• I’ve been struggling with this question for a long time. Definitely not a fine artist. And personally I just like to refer to myself as a creative. Definitely not a futurist, I don’t think anyone’s a futurist.  People like to create these things, you know, these words, but as soon as that day comes you’ve defeated the purpose in whatever the heck you were talking about to begin with. You’re living in the present so you cannot then qualify yourself as a futurist. But ya, I’m a creative.

 What will the world look like in 10 years time?

  •  Like it does now, but with more people…and stuff. That’s my prediction. I predict that. I stand for it. I guarantee it. The world will still be round.

What do you mean? Not triangular?

  •  A round world. I’m guaranteeing a round world.

What needs to be exposed in Cape Town? Anything that you feel is not getting the attention it deserves?

  •  The hipsters are largely overrated in Cape Town, and it’s come to a point that anything that is outside of what we consider normality is automatically hipster-is. It’s such a mundane blanket word. It’s actually a hateful word. I think that calling someone a hipster when they’re not a hipster is a hate crime, you know, it’s like calling me a hotnot. That’s what it’s like. That’s how I feel. I’m more offended when someone calls me a hipster than when someone calls me a hot not.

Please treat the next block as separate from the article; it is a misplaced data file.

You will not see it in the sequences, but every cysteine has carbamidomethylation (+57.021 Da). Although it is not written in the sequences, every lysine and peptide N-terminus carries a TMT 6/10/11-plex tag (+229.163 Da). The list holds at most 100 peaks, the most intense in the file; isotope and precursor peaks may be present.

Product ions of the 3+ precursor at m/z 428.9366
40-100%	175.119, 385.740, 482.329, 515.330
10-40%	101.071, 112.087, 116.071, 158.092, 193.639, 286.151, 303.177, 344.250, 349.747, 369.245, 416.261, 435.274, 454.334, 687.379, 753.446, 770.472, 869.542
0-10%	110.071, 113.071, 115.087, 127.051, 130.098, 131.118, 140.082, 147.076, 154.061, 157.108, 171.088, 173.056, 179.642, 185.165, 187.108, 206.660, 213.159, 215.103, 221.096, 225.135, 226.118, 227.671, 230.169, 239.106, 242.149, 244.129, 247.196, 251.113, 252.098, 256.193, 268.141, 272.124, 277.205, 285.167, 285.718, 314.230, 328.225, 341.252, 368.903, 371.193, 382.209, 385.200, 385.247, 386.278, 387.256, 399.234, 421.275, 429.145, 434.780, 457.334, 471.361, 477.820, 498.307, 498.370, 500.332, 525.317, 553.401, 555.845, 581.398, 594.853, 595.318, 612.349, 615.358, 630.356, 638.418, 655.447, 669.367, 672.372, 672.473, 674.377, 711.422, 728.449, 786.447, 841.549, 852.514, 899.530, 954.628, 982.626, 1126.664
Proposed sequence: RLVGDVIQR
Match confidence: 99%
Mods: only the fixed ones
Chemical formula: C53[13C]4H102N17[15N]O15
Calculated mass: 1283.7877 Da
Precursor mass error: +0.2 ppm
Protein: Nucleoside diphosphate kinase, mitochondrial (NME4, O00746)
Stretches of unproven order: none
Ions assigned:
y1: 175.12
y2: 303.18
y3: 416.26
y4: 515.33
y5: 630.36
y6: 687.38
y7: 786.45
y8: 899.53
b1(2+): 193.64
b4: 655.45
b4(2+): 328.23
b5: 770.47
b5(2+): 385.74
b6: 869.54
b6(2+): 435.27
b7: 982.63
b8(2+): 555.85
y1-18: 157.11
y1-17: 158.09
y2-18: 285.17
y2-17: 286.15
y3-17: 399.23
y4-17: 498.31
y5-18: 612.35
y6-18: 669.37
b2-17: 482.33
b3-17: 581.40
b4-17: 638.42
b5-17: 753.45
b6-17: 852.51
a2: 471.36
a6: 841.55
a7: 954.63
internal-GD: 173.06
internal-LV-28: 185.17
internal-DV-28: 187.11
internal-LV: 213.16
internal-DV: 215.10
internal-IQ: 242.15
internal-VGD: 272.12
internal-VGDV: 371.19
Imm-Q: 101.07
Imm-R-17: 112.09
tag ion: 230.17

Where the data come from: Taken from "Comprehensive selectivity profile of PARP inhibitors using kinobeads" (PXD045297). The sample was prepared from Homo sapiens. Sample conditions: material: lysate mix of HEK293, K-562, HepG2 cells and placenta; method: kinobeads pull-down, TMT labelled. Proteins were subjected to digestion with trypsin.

• And yeah, what needs to be exposed: Yoh. There’s so much under this culture, like colored people in general, you know, like the way that we speak. The way we walk, the way we communicate, the way that we talk to each other with our eyes. Black culture; the hood. The way black men from the hood wear their skinny jeans in comparison to the way white men from Constantia wear their skinny jeans: it’s completely different. I’m talking about don’t touch my ankles swag, you know. And I’m talking about the kind of swag when you’re owning it. It’s not like: Haha his pants are too short, it’s like: That shit is dope.

 What do you think about advertising and the future of advertising?

  •  Advertising? This is the hardest question. Advertising? I think … I’m actually writing a blog about it right now. I see it going completely online. And advertising right now I’d say…is in its prime. Probably everyone that was in their time likes to think that whatever’s going on is in its prime.